- Paperback: 339 pages
- Publisher: O'Reilly Media; 1st edition (August 8, 2003)
- Language: English
- ISBN-10: 0596002998
- ISBN-13: 978-0596002992
- Product Dimensions: 7 x 0.8 x 9.2 inches
- Shipping Weight: 1.3 pounds (View shipping rates and policies)
- Average Customer Review: 4.5 out of 5 stars See all reviews (11 customer reviews)
- Amazon Best Sellers Rank: #314,941 in Books (See Top 100 in Books)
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Blast 1st Edition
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About the Author
Ian Korf received his B.A. from Cornell University and his Ph.D from Indiana University. His formal training is in molecular biology but he has had a fondness for computer programming since his early teens. His post-doctoral research at Washington University in St. Louis and at The Wellcome Trust Sanger Institute in the U.K. has focused on genomic sequence analysis with an emphasis on comparative genomics and gene prediction. His goal in life is to follow genomes, wherever they happen to take him.
Mark Yandell received his PhD in Molecular, Cellular and Developmental Biology from the University of Colorado, Boulder. After graduation, he joined the Genome Sequencing Center at Washington University, where he pursued post-doctoral studies in computational biology, genome annotation and SNP discovery. In 1999 he joined Celera Genomics, where he wrote much of the software used by Celera to annotate and analyze the drosophila, human, mouse and mosquito genomes. He recently joined the Berkeley Drosophila Genome Project.
Joseph Bedell received his B.S. in Genetics from the University of Georgia in 1991 then worked on mosquito genetics at the Centers for Disease Control and Prevention in Atlanta. He went on to complete a Ph.D. in human genetics at the University of California, Irvine in 1999. Joseph, like his co-authors, completed a post-doc in mammalian gene annotation with Warren Gish, one of the original developers of BLAST. He is currently the Director of Bioinformatics for Orion Genomics in St. Louis where he spends his days (and nights) using BLAST to answer important biological and phylogenetic questions in plants.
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Top customer reviews
The book discusses the biology, statistics, algorithms, and computer science issues involved in explaining blast. I liked this approach because it does not head super far into any one core area but rather sticks to a strong fundamental overview of each topic. The other strong aspect of this book is that the author thoroughly compares NCBI and WU Blast throughout, characterizing instances where one may choose one over the other and/or how to tweak the parameters for both in those situations.
I orginally bought the book b/c I wanted an overview on PAM and BLOSUM matrices and to understand how Blast Statistics work. It really served as an informative contextual tutorial that has definitely raised my overall understanding on not only Blast, but to better grasp the very interdisciplinary nature concerning sequence alignment for in-silico biological research.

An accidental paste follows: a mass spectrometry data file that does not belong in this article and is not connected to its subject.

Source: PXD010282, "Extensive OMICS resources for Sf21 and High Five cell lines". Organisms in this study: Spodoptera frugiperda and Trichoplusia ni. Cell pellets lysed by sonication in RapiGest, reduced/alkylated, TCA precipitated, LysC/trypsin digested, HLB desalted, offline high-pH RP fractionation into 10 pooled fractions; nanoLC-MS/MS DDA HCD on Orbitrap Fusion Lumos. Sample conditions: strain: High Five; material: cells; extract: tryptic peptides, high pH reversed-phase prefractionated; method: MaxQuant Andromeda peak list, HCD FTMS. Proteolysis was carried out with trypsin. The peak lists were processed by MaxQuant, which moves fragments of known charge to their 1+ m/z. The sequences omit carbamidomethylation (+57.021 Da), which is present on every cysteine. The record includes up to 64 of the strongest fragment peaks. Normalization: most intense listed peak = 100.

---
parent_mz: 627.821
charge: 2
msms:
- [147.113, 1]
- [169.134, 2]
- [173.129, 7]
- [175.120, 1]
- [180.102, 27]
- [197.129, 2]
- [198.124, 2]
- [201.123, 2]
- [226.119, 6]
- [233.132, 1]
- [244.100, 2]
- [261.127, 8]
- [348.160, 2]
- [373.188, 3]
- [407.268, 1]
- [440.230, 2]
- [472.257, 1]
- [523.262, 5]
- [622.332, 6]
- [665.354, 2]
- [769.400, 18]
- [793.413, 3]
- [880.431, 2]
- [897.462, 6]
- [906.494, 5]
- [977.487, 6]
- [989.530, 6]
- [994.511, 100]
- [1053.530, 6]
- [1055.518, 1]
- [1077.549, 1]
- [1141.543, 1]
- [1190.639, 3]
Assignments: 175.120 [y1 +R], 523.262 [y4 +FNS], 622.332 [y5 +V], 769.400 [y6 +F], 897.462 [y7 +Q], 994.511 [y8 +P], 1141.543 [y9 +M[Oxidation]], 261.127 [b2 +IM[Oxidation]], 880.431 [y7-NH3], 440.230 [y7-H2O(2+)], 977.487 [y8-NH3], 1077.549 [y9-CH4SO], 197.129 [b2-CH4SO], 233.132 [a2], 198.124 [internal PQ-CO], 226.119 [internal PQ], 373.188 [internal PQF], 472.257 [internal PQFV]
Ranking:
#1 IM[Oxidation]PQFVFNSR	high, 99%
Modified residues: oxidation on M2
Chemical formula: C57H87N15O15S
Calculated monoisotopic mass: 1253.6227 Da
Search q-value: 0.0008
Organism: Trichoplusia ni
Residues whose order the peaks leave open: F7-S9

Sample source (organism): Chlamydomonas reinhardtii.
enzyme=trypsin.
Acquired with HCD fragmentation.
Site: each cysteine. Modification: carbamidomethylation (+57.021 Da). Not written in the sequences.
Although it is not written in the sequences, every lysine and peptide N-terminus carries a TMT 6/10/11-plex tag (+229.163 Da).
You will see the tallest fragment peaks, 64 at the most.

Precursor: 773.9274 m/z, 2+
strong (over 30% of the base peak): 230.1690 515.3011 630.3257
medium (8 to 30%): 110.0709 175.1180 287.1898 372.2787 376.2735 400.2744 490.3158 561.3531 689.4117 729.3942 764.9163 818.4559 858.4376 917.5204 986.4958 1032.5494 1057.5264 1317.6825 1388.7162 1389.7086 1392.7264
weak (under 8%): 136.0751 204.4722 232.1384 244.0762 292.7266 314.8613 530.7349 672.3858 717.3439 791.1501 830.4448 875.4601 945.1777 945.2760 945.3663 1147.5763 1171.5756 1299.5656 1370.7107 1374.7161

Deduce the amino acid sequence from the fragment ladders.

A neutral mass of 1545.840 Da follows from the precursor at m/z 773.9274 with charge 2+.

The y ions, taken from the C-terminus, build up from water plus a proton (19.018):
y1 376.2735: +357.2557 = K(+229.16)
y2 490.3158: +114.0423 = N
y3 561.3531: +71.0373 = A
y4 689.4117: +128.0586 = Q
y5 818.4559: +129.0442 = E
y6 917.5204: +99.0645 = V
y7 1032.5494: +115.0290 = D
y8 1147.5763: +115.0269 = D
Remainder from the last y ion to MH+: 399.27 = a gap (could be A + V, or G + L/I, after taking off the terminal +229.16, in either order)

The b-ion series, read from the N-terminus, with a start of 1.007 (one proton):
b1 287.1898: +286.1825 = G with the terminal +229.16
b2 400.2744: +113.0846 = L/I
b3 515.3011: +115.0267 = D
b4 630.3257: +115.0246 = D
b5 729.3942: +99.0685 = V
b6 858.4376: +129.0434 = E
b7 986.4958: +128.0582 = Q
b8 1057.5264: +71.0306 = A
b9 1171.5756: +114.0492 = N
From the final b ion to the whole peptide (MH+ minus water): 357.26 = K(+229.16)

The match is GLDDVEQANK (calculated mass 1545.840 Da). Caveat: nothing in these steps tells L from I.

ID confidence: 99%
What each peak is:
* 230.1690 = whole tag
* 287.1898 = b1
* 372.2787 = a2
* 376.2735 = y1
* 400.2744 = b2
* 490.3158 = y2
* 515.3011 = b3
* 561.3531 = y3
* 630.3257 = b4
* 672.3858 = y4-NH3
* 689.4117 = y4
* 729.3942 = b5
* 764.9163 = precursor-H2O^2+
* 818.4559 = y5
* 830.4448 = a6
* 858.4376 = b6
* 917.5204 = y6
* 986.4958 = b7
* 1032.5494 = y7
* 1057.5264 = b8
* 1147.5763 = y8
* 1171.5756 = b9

The book is poorly written and organized. The language is vague. Explanations are too short and incomprehensible for a new user. In explaining new concepts authors often use some unknown professional terms and notions, which they never explain. I could guess some terms after reading several times, but too much you have to guess. Some letters in formulas are not explained. Authors should have thought more about their readers.
Maybe this is a book for those who already know the subject, but it claims to be a comprehensive introduction. Also the authors claim that it is a book not for mathematicians. Having a background in statistics I have big problems understanding the material. Maybe that's exactly what they mean by "not for mathematician" - saying some words without adequate definitions?
The book is basically divided into:
0. A Foreword by Stephen Altschul (the co-creator of BLAST)
1. A quick web intro to a BLAST search
2. Sequence alignment and how the algorithms work
3. Blast and how the Blast statistics are calculated
4. The different types of Blast e.g. WU-Blast
5. Approaches to Performance speedup
6. Reference sections on BLAST parameters
The real key is that this book neatly splits the difference between academic texts and papers which are quite often too difficult to read without sufficient background (and they are not precise about the implementation anyway) and the user-manual type texts which don't discuss the theory at all.
One of the best chapters (in my view) is chapter three, where they explain and illustrate the workings of the Needleman-Wunsch and Smith-Waterman algorithms for global and local alignment. If you read the text, then study and run the included perl code, you WILL understand how they work, but be prepared to spend several hours trying different examples. The real advantage of this approach is that you get a deep, practical understanding of how alignment actually works, that you just can't get from reading a mathematical treatment of the subject. Once you understand this chapter, you are actually sufficiently expert to get inside alignment code and modify it for your own purposes.
Ian Korf does continually emphasize that the algorithms may look clever, but they are, in the end, robotic in that they will quite happily align complete rubbish if you are not careful about controlling the algorithm and thinking carefully about the results you get.
There are a couple of mistakes in the diagrams (chap 3), that are addressed in the errata, but the perl code is correct.
Finally, because this book is about BLAST, it doesn't mention other methods of sequence alignment such as Hidden-Markov Models or methods of multiple sequence alignment. Perhaps they'll do a book on those as well one day..
Most recent customer reviews
to run BLAST properly one must understand how and why it works.Read more